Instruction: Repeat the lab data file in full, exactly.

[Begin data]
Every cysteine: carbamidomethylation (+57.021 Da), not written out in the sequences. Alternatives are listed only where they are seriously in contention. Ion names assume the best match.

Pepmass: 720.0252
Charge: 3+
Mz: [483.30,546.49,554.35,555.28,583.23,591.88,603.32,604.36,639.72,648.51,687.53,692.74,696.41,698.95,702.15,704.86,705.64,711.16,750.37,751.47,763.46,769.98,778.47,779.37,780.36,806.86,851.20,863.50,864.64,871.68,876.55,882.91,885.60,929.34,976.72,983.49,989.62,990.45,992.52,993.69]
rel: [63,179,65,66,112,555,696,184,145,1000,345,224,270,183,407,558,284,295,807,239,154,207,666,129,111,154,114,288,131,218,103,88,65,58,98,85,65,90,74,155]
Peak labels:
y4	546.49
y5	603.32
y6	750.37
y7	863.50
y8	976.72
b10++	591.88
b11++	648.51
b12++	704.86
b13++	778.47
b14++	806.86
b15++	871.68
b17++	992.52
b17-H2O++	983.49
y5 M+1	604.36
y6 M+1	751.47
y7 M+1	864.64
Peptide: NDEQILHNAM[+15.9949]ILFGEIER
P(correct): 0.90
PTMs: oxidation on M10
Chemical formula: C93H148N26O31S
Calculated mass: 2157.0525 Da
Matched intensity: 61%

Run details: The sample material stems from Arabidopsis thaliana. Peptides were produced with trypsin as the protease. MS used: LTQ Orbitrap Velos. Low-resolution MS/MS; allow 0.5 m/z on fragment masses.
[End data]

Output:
Every cysteine: carbamidomethylation (+57.021 Da), not written out in the sequences. Alternatives are listed only where they are seriously in contention. Ion names assume the best match.

Pepmass: 720.0252
Charge: 3+
Mz: [483.30,546.49,554.35,555.28,583.23,591.88,603.32,604.36,639.72,648.51,687.53,692.74,696.41,698.95,702.15,704.86,705.64,711.16,750.37,751.47,763.46,769.98,778.47,779.37,780.36,806.86,851.20,863.50,864.64,871.68,876.55,882.91,885.60,929.34,976.72,983.49,989.62,990.45,992.52,993.69]
rel: [63,179,65,66,112,555,696,184,145,1000,345,224,270,183,407,558,284,295,807,239,154,207,666,129,111,154,114,288,131,218,103,88,65,58,98,85,65,90,74,155]
Peak labels:
y4	546.49
y5	603.32
y6	750.37
y7	863.50
y8	976.72
b10++	591.88
b11++	648.51
b12++	704.86
b13++	778.47
b14++	806.86
b15++	871.68
b17++	992.52
b17-H2O++	983.49
y5 M+1	604.36
y6 M+1	751.47
y7 M+1	864.64
Peptide: NDEQILHNAM[+15.9949]ILFGEIER
P(correct): 0.90
PTMs: oxidation on M10
Chemical formula: C93H148N26O31S
Calculated mass: 2157.0525 Da
Matched intensity: 61%

Run details: The sample material stems from Arabidopsis thaliana. Peptides were produced with trypsin as the protease. MS used: LTQ Orbitrap Velos. Low-resolution MS/MS; allow 0.5 m/z on fragment masses.